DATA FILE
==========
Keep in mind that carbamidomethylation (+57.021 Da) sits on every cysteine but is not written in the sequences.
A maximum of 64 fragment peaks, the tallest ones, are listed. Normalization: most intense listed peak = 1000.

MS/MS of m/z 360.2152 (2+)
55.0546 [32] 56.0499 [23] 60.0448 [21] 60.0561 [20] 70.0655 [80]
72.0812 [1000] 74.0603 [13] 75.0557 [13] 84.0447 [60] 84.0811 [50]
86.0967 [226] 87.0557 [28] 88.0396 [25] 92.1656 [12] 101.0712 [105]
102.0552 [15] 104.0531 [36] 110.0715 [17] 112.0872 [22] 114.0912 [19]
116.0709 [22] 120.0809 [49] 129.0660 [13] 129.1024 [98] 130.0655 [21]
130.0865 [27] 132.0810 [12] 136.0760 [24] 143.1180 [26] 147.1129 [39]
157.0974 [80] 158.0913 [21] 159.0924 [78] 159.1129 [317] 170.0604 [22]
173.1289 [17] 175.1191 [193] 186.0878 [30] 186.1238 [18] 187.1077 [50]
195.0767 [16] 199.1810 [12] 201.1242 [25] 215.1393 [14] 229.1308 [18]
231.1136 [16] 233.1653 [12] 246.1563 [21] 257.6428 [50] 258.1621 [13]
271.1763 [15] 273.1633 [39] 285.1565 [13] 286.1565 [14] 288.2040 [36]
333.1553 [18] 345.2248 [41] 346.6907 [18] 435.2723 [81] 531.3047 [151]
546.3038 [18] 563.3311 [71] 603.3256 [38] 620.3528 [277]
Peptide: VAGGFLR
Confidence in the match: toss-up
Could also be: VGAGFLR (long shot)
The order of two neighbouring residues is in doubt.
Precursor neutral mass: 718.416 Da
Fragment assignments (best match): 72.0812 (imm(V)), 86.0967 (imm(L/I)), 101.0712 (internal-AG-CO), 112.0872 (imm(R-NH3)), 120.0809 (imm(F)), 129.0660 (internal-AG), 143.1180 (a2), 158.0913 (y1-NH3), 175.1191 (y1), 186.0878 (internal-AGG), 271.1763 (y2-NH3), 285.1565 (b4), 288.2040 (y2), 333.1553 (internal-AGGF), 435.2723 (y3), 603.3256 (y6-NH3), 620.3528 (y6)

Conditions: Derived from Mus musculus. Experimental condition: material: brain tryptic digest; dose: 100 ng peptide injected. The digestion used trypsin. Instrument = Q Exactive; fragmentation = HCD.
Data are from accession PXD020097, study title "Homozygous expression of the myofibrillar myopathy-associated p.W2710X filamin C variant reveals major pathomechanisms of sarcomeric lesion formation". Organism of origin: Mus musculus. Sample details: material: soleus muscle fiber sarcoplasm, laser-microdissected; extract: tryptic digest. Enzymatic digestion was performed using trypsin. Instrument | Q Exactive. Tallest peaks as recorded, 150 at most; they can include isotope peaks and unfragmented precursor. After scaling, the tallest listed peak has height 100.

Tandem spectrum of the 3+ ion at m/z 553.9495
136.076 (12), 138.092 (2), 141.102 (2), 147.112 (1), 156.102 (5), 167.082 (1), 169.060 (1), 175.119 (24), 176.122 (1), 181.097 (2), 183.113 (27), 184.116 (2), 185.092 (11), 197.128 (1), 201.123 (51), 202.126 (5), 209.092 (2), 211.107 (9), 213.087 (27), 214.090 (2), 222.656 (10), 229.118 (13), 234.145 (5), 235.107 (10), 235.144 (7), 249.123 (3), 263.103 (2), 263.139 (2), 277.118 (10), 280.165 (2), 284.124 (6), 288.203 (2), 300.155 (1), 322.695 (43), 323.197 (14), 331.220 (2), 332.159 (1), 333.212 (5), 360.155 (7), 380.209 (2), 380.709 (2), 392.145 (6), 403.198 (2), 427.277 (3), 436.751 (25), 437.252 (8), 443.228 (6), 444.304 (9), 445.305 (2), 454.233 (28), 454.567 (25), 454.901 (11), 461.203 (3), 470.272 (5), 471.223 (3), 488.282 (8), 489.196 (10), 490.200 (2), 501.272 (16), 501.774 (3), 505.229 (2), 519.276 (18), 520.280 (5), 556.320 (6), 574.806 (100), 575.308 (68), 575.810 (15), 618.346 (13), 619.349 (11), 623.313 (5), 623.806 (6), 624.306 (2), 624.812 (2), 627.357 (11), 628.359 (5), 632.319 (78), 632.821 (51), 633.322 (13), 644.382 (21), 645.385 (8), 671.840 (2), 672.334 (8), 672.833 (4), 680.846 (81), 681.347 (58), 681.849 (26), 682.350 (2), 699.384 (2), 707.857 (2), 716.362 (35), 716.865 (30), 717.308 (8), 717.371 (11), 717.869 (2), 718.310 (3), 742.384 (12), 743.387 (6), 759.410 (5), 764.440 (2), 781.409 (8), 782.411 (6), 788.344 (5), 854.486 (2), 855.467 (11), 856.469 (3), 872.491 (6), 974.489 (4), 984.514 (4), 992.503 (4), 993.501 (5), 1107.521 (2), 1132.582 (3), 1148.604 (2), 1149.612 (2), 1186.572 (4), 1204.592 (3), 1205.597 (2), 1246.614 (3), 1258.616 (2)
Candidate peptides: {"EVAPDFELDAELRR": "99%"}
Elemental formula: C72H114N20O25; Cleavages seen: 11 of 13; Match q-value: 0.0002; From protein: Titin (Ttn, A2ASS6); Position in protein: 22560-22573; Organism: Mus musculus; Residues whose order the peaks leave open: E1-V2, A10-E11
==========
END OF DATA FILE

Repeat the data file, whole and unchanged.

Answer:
Keep in mind that carbamidomethylation (+57.021 Da) sits on every cysteine but is not written in the sequences.
A maximum of 64 fragment peaks, the tallest ones, are listed. Normalization: most intense listed peak = 1000.

MS/MS of m/z 360.2152 (2+)
55.0546 [32] 56.0499 [23] 60.0448 [21] 60.0561 [20] 70.0655 [80]
72.0812 [1000] 74.0603 [13] 75.0557 [13] 84.0447 [60] 84.0811 [50]
86.0967 [226] 87.0557 [28] 88.0396 [25] 92.1656 [12] 101.0712 [105]
102.0552 [15] 104.0531 [36] 110.0715 [17] 112.0872 [22] 114.0912 [19]
116.0709 [22] 120.0809 [49] 129.0660 [13] 129.1024 [98] 130.0655 [21]
130.0865 [27] 132.0810 [12] 136.0760 [24] 143.1180 [26] 147.1129 [39]
157.0974 [80] 158.0913 [21] 159.0924 [78] 159.1129 [317] 170.0604 [22]
173.1289 [17] 175.1191 [193] 186.0878 [30] 186.1238 [18] 187.1077 [50]
195.0767 [16] 199.1810 [12] 201.1242 [25] 215.1393 [14] 229.1308 [18]
231.1136 [16] 233.1653 [12] 246.1563 [21] 257.6428 [50] 258.1621 [13]
271.1763 [15] 273.1633 [39] 285.1565 [13] 286.1565 [14] 288.2040 [36]
333.1553 [18] 345.2248 [41] 346.6907 [18] 435.2723 [81] 531.3047 [151]
546.3038 [18] 563.3311 [71] 603.3256 [38] 620.3528 [277]
Peptide: VAGGFLR
Confidence in the match: toss-up
Could also be: VGAGFLR (long shot)
The order of two neighbouring residues is in doubt.
Precursor neutral mass: 718.416 Da
Fragment assignments (best match): 72.0812 (imm(V)), 86.0967 (imm(L/I)), 101.0712 (internal-AG-CO), 112.0872 (imm(R-NH3)), 120.0809 (imm(F)), 129.0660 (internal-AG), 143.1180 (a2), 158.0913 (y1-NH3), 175.1191 (y1), 186.0878 (internal-AGG), 271.1763 (y2-NH3), 285.1565 (b4), 288.2040 (y2), 333.1553 (internal-AGGF), 435.2723 (y3), 603.3256 (y6-NH3), 620.3528 (y6)

Conditions: Derived from Mus musculus. Experimental condition: material: brain tryptic digest; dose: 100 ng peptide injected. The digestion used trypsin. Instrument = Q Exactive; fragmentation = HCD.
Data are from accession PXD020097, study title "Homozygous expression of the myofibrillar myopathy-associated p.W2710X filamin C variant reveals major pathomechanisms of sarcomeric lesion formation". Organism of origin: Mus musculus. Sample details: material: soleus muscle fiber sarcoplasm, laser-microdissected; extract: tryptic digest. Enzymatic digestion was performed using trypsin. Instrument | Q Exactive. Tallest peaks as recorded, 150 at most; they can include isotope peaks and unfragmented precursor. After scaling, the tallest listed peak has height 100.

Tandem spectrum of the 3+ ion at m/z 553.9495
136.076 (12), 138.092 (2), 141.102 (2), 147.112 (1), 156.102 (5), 167.082 (1), 169.060 (1), 175.119 (24), 176.122 (1), 181.097 (2), 183.113 (27), 184.116 (2), 185.092 (11), 197.128 (1), 201.123 (51), 202.126 (5), 209.092 (2), 211.107 (9), 213.087 (27), 214.090 (2), 222.656 (10), 229.118 (13), 234.145 (5), 235.107 (10), 235.144 (7), 249.123 (3), 263.103 (2), 263.139 (2), 277.118 (10), 280.165 (2), 284.124 (6), 288.203 (2), 300.155 (1), 322.695 (43), 323.197 (14), 331.220 (2), 332.159 (1), 333.212 (5), 360.155 (7), 380.209 (2), 380.709 (2), 392.145 (6), 403.198 (2), 427.277 (3), 436.751 (25), 437.252 (8), 443.228 (6), 444.304 (9), 445.305 (2), 454.233 (28), 454.567 (25), 454.901 (11), 461.203 (3), 470.272 (5), 471.223 (3), 488.282 (8), 489.196 (10), 490.200 (2), 501.272 (16), 501.774 (3), 505.229 (2), 519.276 (18), 520.280 (5), 556.320 (6), 574.806 (100), 575.308 (68), 575.810 (15), 618.346 (13), 619.349 (11), 623.313 (5), 623.806 (6), 624.306 (2), 624.812 (2), 627.357 (11), 628.359 (5), 632.319 (78), 632.821 (51), 633.322 (13), 644.382 (21), 645.385 (8), 671.840 (2), 672.334 (8), 672.833 (4), 680.846 (81), 681.347 (58), 681.849 (26), 682.350 (2), 699.384 (2), 707.857 (2), 716.362 (35), 716.865 (30), 717.308 (8), 717.371 (11), 717.869 (2), 718.310 (3), 742.384 (12), 743.387 (6), 759.410 (5), 764.440 (2), 781.409 (8), 782.411 (6), 788.344 (5), 854.486 (2), 855.467 (11), 856.469 (3), 872.491 (6), 974.489 (4), 984.514 (4), 992.503 (4), 993.501 (5), 1107.521 (2), 1132.582 (3), 1148.604 (2), 1149.612 (2), 1186.572 (4), 1204.592 (3), 1205.597 (2), 1246.614 (3), 1258.616 (2)
Candidate peptides: {"EVAPDFELDAELRR": "99%"}
Elemental formula: C72H114N20O25; Cleavages seen: 11 of 13; Match q-value: 0.0002; From protein: Titin (Ttn, A2ASS6); Position in protein: 22560-22573; Organism: Mus musculus; Residues whose order the peaks leave open: E1-V2, A10-E11